As always, all 32 teams that’ll feature have released new kits that’ll be on show at the World Cup.
Some are very nice while others are.... less so.
Here’s a ranking of all 32 World Cup 2022 home kits; find our ranking of the away kits by clicking here.Open in new window
Once again, Japan have absolutely nailed their kit. The Samurai Blue are often adorning distinctive attire, and are instantly recognisable when wearing these shirts. The away strip isn’t quite as nice, so hopefully Hajime Moriyasu’s team will be running out in these strips more often than not.
A close second in this contest are Mexico who are, thankfully, back in green, white and red, after wearing a weird black-pink shirt during qualification, apparently a throwback to their pre-1950s uniform. Few World Cup kits are more iconic and easily recognisable than Mexico’s and the green fade on their shirts make these an all-time classic.
Hummel only provide the kits for one team competing at this World Cup (Lithuania and Bahamas failed to qualify) and they’re using this platform to make a statement. The manufacturer have ‘toned down’ their own branding as well as the DBU’s logo as as they “don’t wish to be visible during a tournament that has cost thousands of people their lives”. This, if nothing else, creates a talking point, and acts as a constant reminder of this tournament’s backdrop. On top of this, the kit is still very nice, and Kasper Hjulmand’s team are likely to play some good stuff while wearing it.
4) Korea Republic
Classic design for Korea Republic. The bright red is very striking, and is very synonymous with this team. In truth, Nike’s kits at this tournament are not all great, but their South Korean efforts, both home and away, get top marks.
If Argentina are going to win their first World Cup since 1986, they’re going to look good doing it. This is obviously the classic sky blue and white stripes and, in fairness, it’s difficult to design a bad Argentina home jersey. But, the blue is very striking and, coupled with the Copa América champions scudetto, this effort from Adidas is extremely eye-catching.
After mixing around with the format, France are back wearing blue shirts, white shorts and red socks. As they should! This time, the blue of les Bleus’ shirts is significantly darker than usual, featuring very little design, but this strip fits the description of simple but effective.
Spain too will be donning a classic kit, reminiscent of those seen at Euro ‘96 as well as World Cup 1982 played on home soil. They’ve stuck with the dark blue shorts and socks, while the shirt is very classic, an improvement on recent editions that were not so good.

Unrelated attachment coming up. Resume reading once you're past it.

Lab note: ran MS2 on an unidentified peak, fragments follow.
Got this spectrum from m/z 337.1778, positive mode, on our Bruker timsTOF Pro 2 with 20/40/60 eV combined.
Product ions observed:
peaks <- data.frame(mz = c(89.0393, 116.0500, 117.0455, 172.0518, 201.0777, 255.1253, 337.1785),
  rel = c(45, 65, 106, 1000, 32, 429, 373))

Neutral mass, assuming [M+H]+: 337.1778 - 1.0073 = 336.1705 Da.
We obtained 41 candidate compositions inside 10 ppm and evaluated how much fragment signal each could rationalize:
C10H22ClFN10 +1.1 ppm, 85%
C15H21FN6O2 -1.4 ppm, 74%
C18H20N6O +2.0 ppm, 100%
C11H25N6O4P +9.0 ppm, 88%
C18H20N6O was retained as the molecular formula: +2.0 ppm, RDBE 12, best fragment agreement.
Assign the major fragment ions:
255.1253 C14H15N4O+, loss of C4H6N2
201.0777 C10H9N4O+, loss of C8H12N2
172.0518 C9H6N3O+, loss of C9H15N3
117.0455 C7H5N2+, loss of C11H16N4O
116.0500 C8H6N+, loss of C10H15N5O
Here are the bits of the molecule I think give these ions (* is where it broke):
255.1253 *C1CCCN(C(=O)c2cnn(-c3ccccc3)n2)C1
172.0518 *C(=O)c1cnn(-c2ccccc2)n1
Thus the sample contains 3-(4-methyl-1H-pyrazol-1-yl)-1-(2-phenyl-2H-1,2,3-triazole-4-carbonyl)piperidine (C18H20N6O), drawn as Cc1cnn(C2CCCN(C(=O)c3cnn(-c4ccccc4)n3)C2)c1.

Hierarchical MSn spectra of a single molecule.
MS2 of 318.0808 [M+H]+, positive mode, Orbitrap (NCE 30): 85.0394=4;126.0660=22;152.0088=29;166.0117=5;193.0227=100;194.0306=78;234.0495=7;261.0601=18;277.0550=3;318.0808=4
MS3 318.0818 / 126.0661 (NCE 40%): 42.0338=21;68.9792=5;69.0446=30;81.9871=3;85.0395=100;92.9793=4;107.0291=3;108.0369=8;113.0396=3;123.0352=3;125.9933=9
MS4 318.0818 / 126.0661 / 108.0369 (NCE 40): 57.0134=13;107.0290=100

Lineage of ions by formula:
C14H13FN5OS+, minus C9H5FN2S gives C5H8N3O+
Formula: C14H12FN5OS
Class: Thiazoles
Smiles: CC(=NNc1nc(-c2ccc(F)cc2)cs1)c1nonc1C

Puma’s kits for this tournament have been widely ridiculed and, in some cases, rightly so; see the away kits! But, credit where credit’s due, Morocco’s home jersey is very nice. The green trim looks good, with the vertical stripes encapsulating the FMRF’s eye-catching badge, and is a far better looking shirt than some of their recent attempts.
The best thing that can be said about Senegal’s home shirt is that is screams Senegal. The colours of their badge and national flag all feature in a Manchester United 2009/10-style V across the crest. The flag design too on the cuff and sleeves turns a plain white T-shirt into a decent shirt.
Qatar are nicknamed the Maroons and this kit is indeed maroon. There’s not much going on here from Nike, but the triangles on the cuffs, taken from the national flag, turns this shirt from ‘try harder next time’ to ‘pretty nice, good job’. Centred badges also always earn extra marks.
Uruguay were world champions in both 1930 and 1950, and this kit has a very back-in-the-day vibe about it. The white collar, featuring a little button, has a very 1930s feel too it, while Puma’s logo gets bonus points for being in gold. In short, this shirt looks similar to that worn by the team that won the World Cup 72 years ago, with Diego Alonso hoping his side will be equally as successful.
Wales’ only previous World Cup appearance came at the 1958 World Cup, and Adidas have not let the side down with this design. It’s a very simple but bold red shirt, with predominantly white trim, but a hint of green, which screams classic Wales. The FAW also redesigned the badge just three years ago, with all of this coming together to create a strip that isn’t bad at all.
This shirt may have taken 15 seconds to design, but is still pretty good. Ghana are the Black Stars and their flag is red, yellow and green. Seemingly, using just these two pieces of information, Puma have created essentially a white t-shirt featuring a gigantic black star and a colourful cuff. Ghana’s home kits are rarely outlandish, with this certainly fitting into this genre.
Nike have certainly tried something different with this Portugal kit, and what they’ve come up with is....... interesting. The diagonal half and half design is certainly something, with the green, supposedly, fading into the shorts. It’s better to try something than be boring, but this shirt is unlikely to go down as a classic, for the right reasons anyway.
Straight off the bat, Serbia’s kit should be red shirts, blue shorts and white socks. That aside, this all-red effort, with a prominent god trim, is not bad at all, just isn’t very Serbia, and could be the kit of about 100 different national teams.